So, in this manner the lifter practices raising the barbell to the height necessary and presumably is ready to snatch the aforesaid weight by first raising it to the sternum height before descending into the squat. It sounds good on paper but that is not what happens when a weightlifter executes a snatch in the real world.

GDR Snatch pull to stick

Depiction of snatch pull to a fixed support according to Gerhard Carl GDR, Gewictheben Berlin 1976.

A similar in logic concept to this idea for the pull to a stick to practice lifting the barbell to the correct height for a successful snatch was put forth by R.A. Roman (1968). He suggested performing a snatch pull just before entering the competition platform as the last warm up lift. The idea was based on his research that:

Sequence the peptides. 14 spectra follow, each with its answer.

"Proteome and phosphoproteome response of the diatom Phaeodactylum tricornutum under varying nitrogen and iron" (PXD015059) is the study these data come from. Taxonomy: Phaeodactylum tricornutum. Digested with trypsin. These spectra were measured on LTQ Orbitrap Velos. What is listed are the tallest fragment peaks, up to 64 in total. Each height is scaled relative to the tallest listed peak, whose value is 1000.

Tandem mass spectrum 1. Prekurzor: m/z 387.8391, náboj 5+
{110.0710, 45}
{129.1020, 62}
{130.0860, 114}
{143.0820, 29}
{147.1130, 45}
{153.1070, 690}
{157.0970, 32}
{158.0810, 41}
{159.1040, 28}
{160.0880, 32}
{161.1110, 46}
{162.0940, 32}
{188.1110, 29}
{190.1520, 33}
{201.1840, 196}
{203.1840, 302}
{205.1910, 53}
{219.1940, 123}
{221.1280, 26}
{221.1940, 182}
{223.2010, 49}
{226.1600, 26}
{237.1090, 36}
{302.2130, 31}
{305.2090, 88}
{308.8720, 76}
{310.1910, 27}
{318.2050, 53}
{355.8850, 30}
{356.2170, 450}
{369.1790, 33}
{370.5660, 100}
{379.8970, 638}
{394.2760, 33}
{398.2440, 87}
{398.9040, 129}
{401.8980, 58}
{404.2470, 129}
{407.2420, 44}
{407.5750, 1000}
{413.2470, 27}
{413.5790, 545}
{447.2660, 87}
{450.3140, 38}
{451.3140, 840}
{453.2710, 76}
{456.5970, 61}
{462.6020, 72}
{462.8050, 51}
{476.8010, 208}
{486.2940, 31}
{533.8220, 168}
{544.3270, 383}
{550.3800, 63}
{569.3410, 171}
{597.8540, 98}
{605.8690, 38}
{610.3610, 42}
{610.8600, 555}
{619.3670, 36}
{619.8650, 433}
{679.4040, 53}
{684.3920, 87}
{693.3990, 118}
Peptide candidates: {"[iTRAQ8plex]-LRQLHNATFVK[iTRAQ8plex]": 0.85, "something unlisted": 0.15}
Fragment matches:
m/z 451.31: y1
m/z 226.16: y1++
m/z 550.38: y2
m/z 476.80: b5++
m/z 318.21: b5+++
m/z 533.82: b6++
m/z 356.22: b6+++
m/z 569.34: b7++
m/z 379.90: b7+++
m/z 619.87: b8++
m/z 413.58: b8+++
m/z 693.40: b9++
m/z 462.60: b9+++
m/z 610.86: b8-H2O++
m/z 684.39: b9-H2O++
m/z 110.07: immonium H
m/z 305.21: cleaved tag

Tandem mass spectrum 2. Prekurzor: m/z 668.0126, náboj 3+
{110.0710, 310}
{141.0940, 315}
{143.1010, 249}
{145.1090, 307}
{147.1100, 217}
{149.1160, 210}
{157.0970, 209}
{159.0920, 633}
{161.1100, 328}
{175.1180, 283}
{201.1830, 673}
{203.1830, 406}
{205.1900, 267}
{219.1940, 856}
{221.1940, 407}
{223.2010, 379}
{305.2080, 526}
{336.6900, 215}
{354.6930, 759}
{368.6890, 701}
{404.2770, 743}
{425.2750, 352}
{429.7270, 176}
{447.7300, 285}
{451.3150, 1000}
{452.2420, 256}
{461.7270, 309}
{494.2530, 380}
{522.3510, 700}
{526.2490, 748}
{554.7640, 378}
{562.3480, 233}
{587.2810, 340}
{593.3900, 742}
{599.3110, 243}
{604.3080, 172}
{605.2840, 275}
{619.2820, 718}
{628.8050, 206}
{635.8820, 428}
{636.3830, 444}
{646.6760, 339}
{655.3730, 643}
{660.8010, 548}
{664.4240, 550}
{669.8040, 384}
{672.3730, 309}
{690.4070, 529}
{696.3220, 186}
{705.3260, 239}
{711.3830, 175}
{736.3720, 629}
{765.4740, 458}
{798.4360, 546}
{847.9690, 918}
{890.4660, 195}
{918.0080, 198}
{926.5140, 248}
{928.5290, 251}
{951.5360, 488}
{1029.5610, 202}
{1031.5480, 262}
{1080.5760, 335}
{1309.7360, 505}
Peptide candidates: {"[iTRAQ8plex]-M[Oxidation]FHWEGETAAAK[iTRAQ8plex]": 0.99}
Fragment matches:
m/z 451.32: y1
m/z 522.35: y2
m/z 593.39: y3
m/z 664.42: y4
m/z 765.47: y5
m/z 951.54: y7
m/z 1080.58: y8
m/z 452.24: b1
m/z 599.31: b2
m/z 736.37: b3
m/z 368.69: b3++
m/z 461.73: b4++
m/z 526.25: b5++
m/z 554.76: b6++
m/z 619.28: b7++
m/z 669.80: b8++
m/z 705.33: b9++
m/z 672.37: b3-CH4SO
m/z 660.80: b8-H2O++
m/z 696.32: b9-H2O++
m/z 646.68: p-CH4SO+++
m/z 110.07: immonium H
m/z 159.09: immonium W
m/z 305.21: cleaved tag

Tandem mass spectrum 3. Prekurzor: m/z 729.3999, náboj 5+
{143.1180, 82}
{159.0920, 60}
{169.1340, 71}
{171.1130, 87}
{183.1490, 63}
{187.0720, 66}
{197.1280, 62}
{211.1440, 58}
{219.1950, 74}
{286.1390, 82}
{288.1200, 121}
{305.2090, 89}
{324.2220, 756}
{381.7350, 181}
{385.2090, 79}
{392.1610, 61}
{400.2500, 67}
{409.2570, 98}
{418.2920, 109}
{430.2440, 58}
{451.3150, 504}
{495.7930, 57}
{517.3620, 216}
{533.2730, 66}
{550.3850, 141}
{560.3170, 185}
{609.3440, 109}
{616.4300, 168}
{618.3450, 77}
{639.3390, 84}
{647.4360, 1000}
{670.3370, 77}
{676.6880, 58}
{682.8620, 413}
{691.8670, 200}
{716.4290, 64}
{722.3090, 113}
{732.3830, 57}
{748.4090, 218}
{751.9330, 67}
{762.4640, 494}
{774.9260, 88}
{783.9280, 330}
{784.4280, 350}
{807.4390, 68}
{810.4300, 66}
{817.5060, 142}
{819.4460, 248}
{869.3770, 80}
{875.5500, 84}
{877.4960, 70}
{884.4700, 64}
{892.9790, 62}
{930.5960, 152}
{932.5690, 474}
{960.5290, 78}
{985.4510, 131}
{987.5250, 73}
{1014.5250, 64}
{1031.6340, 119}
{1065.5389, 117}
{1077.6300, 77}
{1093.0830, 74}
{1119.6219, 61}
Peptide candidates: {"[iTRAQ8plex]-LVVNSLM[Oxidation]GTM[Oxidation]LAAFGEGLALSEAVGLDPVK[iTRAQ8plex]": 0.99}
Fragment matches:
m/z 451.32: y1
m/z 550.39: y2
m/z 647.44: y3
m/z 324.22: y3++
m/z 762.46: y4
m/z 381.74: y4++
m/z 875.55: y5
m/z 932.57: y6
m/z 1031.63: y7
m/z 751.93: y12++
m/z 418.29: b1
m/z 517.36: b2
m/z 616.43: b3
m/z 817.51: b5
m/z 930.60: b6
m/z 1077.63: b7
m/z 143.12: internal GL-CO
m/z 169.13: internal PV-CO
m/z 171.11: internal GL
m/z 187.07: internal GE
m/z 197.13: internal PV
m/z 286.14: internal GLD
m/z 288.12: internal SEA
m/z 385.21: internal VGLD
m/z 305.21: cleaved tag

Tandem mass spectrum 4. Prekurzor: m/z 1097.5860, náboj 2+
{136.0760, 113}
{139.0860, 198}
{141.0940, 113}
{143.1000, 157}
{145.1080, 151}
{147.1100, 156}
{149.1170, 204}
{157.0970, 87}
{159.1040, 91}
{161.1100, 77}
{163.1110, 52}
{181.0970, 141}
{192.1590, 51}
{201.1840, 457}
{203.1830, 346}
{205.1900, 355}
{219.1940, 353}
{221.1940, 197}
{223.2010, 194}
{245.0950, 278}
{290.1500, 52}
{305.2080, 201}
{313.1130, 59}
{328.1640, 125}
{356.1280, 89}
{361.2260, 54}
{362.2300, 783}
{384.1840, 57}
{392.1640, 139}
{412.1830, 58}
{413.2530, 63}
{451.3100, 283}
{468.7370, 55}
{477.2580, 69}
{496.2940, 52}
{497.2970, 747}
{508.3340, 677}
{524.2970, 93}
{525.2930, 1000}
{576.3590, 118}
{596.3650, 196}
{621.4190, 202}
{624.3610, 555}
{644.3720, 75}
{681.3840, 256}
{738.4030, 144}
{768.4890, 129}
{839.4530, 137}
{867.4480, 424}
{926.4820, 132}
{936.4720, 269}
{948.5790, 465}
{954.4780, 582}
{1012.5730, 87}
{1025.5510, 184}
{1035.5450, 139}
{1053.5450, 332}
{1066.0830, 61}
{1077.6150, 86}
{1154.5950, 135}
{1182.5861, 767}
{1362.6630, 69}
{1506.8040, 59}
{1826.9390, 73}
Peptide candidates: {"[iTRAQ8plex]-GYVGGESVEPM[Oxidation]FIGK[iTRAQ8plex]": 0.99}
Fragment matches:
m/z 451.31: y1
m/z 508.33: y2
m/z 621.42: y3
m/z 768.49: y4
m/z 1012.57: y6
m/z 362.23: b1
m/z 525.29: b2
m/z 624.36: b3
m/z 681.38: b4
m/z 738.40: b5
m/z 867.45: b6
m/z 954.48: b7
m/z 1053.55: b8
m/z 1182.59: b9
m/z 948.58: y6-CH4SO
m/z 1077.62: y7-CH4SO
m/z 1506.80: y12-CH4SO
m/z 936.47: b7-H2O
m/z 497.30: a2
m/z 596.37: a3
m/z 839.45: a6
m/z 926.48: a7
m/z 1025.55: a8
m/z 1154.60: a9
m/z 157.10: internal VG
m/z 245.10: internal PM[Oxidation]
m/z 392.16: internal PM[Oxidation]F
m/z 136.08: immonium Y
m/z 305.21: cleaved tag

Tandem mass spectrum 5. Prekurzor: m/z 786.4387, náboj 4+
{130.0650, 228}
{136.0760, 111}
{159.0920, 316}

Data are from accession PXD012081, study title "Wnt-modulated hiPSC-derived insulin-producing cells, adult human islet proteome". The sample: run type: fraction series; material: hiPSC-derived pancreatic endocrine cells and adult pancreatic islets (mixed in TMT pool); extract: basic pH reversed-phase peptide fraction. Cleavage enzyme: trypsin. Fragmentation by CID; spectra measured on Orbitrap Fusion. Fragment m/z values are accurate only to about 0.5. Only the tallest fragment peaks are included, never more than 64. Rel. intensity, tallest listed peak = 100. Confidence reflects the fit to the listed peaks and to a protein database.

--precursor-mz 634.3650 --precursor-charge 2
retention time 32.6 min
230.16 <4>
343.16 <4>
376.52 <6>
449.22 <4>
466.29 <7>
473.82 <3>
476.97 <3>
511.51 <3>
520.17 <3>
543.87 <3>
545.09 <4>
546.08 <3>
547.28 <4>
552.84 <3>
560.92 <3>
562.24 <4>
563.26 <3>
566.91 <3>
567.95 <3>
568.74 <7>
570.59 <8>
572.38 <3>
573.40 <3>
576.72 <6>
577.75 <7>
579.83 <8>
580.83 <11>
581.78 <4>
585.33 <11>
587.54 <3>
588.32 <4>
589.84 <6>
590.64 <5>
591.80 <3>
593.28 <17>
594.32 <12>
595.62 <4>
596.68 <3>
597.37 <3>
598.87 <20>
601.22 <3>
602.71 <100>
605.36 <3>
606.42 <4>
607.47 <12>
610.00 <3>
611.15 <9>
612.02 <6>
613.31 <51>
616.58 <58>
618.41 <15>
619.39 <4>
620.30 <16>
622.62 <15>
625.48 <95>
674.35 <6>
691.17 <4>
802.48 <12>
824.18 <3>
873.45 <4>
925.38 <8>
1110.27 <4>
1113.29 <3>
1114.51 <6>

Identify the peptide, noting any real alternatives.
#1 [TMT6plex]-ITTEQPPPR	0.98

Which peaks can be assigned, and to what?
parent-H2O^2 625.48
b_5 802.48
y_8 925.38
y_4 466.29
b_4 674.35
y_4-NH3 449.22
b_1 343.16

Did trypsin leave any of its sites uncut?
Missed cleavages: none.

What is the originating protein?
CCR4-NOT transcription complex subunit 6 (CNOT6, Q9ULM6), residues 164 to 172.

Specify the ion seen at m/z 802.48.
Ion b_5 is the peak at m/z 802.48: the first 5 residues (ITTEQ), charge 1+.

“It is impossible to achieve the maximum height of lifting right off. The height of lifting gradually rises in the first three lifts, and, only with the fourth lift does the sportsman achieve the maximum height of lifting which he is capable of during the given workout. The athlete is able to raise the barbell to the maximum height from the fourth to the seventh and some athletes up to the eighth lift. … 

So, the precision of lifting a limit weight and the height of lifting depend on the number preliminary lifts with a limit or near limit weight.” R.A. Roman, 1968

On the basis of his data, Roman devised a warm up protocol where the lifter would work up to one lift in the ≥80 – 90% range to be followed by two snatch pulls with ≥90%, before taking the first lift on the platform ( see Charniga, “Comparison of warmup protocols of high class male and female weightlifters”, Sportivnypress.com).